Dairy is the largest and fastest-growing category in the food and beverages sector, according to an analysis by Boston Consulting Group. BCG cites analysts who suggest the market could grow by 10% a year for the next five years, with revenues reaching more than $800 billion by 2020.
The growth isn’t occurring so much in mature markets such as the U.S. and Europe where volumes are actually stagnating. It’s happening in emerging markets such as China, where hordes of people have only just started developing a taste for traditional Western diets.
The problem is these markets remain largely undeveloped, with limited transportation, distribution and retail infrastructure, Boston Consulting says. There’s also limited consumer awareness of dairy products in many parts of Asia—and products produced locally must be drawn from a fragmented supply base.
If you ever needed reliable, seamless supply chains, look no further than dairy. Perishable products like milk, cheese and yogurt are highly sensitive to bacterial contamination, so it’s challenging even in the most advanced markets to consistently offer a high-quality product through the so-called “cold supply chain”.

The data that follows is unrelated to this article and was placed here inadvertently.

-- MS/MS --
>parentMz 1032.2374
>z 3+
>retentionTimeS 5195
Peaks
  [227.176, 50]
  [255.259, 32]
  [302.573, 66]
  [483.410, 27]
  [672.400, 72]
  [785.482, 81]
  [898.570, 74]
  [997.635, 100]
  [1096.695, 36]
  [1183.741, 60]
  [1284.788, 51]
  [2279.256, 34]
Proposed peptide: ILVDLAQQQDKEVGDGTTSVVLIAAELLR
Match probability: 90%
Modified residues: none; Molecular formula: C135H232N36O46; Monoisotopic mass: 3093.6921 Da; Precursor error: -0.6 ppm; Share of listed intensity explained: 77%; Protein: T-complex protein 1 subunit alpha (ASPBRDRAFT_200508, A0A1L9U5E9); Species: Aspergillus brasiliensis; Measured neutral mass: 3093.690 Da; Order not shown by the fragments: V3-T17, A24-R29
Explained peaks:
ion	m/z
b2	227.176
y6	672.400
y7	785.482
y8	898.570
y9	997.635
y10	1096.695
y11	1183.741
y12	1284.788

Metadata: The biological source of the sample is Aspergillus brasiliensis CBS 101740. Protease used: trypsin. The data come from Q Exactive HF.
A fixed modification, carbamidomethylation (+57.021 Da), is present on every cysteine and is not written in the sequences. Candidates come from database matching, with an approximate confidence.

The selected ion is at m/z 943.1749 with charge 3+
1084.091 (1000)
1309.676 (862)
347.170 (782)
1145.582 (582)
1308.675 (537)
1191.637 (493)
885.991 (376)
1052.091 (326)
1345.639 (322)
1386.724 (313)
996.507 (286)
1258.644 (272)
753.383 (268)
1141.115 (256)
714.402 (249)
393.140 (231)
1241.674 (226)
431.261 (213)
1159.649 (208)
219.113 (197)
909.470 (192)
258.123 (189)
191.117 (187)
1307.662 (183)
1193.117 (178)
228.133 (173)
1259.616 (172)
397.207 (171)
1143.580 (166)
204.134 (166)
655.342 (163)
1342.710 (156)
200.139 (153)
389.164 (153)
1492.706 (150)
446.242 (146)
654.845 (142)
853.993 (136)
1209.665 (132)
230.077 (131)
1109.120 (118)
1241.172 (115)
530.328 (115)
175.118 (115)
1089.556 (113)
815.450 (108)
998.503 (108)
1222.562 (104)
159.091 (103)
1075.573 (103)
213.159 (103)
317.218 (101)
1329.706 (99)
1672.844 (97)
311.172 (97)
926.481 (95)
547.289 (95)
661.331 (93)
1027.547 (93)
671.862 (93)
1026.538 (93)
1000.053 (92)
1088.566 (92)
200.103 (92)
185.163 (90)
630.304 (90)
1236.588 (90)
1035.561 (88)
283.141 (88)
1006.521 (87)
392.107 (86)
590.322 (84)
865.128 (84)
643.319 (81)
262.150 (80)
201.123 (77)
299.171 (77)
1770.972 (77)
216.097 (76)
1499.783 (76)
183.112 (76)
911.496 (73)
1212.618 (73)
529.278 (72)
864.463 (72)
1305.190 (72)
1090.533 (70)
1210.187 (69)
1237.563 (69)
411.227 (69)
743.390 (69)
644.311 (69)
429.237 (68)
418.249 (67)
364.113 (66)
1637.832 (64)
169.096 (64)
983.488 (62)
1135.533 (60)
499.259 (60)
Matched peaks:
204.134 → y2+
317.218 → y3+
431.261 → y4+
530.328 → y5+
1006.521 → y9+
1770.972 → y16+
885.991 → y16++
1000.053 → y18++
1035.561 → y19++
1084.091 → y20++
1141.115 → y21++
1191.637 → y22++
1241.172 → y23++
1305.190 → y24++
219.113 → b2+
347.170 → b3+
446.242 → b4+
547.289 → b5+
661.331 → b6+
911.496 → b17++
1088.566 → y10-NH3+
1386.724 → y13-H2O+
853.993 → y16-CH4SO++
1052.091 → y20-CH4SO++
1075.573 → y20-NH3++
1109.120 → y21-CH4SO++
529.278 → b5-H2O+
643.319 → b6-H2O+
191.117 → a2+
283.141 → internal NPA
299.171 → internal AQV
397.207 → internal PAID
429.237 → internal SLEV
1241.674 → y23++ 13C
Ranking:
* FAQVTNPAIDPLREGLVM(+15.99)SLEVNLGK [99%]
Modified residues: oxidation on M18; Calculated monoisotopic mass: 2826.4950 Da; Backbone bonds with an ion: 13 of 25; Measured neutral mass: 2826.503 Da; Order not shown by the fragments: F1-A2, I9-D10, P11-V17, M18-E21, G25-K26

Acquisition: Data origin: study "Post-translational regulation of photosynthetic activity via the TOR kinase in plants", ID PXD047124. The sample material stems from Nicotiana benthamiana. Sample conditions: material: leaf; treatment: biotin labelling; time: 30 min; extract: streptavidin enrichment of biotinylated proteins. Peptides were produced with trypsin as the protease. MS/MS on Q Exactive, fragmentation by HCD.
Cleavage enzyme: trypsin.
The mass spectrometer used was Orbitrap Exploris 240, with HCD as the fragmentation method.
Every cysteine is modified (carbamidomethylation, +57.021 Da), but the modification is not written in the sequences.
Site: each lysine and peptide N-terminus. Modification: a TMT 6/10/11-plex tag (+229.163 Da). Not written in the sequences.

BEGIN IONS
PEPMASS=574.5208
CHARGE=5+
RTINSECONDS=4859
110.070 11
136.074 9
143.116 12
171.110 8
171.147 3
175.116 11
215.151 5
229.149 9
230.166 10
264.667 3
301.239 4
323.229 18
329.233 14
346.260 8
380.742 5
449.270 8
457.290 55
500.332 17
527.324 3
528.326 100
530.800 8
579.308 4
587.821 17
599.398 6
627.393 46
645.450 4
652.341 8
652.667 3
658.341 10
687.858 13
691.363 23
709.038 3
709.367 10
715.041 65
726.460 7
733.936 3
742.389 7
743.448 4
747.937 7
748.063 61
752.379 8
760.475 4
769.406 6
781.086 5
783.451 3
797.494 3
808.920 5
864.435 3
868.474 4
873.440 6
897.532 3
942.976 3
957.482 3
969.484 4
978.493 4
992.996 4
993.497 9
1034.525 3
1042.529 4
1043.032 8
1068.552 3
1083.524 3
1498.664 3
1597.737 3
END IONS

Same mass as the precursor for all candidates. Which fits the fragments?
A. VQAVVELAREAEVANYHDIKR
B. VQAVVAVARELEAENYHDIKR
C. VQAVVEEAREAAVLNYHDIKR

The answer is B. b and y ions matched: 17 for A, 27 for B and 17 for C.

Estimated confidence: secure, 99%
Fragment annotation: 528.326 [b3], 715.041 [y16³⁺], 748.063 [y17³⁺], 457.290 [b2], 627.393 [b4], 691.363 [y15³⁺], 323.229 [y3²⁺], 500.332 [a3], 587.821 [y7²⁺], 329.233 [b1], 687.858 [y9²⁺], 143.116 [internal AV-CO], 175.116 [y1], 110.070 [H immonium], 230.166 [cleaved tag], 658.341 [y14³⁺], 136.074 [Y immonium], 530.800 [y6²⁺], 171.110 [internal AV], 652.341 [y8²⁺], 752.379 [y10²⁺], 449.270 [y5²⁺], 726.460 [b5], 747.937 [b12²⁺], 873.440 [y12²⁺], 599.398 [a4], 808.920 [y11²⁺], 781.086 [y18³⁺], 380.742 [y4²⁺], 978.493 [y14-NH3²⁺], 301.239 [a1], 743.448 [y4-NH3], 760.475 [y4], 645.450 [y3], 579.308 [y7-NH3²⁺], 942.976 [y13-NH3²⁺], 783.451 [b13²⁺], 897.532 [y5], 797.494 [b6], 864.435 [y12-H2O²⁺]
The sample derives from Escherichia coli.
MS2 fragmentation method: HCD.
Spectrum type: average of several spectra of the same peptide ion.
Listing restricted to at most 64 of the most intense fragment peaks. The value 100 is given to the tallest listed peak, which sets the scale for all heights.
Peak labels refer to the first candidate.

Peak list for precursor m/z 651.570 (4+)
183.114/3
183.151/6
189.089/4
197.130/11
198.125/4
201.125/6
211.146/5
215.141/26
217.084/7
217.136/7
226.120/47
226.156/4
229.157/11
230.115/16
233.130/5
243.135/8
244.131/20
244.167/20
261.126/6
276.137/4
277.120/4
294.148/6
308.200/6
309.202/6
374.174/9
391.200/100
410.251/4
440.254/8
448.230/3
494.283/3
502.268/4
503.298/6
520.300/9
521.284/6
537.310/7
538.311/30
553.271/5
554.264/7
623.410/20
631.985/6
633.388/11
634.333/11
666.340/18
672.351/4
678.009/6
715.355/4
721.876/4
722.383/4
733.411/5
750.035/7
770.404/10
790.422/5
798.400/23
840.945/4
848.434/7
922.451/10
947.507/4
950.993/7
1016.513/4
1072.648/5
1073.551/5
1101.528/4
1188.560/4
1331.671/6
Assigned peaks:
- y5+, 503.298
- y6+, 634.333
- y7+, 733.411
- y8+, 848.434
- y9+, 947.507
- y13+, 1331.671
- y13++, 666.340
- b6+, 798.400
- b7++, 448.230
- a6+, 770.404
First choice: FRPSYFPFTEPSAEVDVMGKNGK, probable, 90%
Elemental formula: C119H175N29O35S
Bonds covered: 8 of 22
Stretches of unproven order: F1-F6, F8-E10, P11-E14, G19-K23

Unreliable supply sources are thought to be behind the 2008 melamine contamination of Chinese milk that killed six people, sickened 300,000 babies and sent the market share of local milk formula providers plummeting.
Competition is also a concern. A host of established companies such as Nestle, Kraft, Dean, Saputo and Fonterra are jostling with niche players for business, while outsiders such as Coca-Cola are starting to dip their toes into dairy.
Boston Consulting advises business leaders to consider offering longer-life milk products, though they’ll need to be wary of new product innovations to gain a competitive edge. One company, for example, won market share by offering milk with a three-week shelf life rather than the two-week industry norm, it says.
CEOs in the dairy sector also will have to apply a ruthless focus on operational efficiencies to adapt to industry margins that are traditionally in the 0%-5% range, and may even want to consider M&A to scale up.
“Partnership has been a common path to penetrating emerging dairy markets, such as China,” it says. “For example, a global company can provide its know-how of fine-tuned innovation process, while the local entity brings its knowledge of the local consumer and its market access—or even its agile innovation practices.”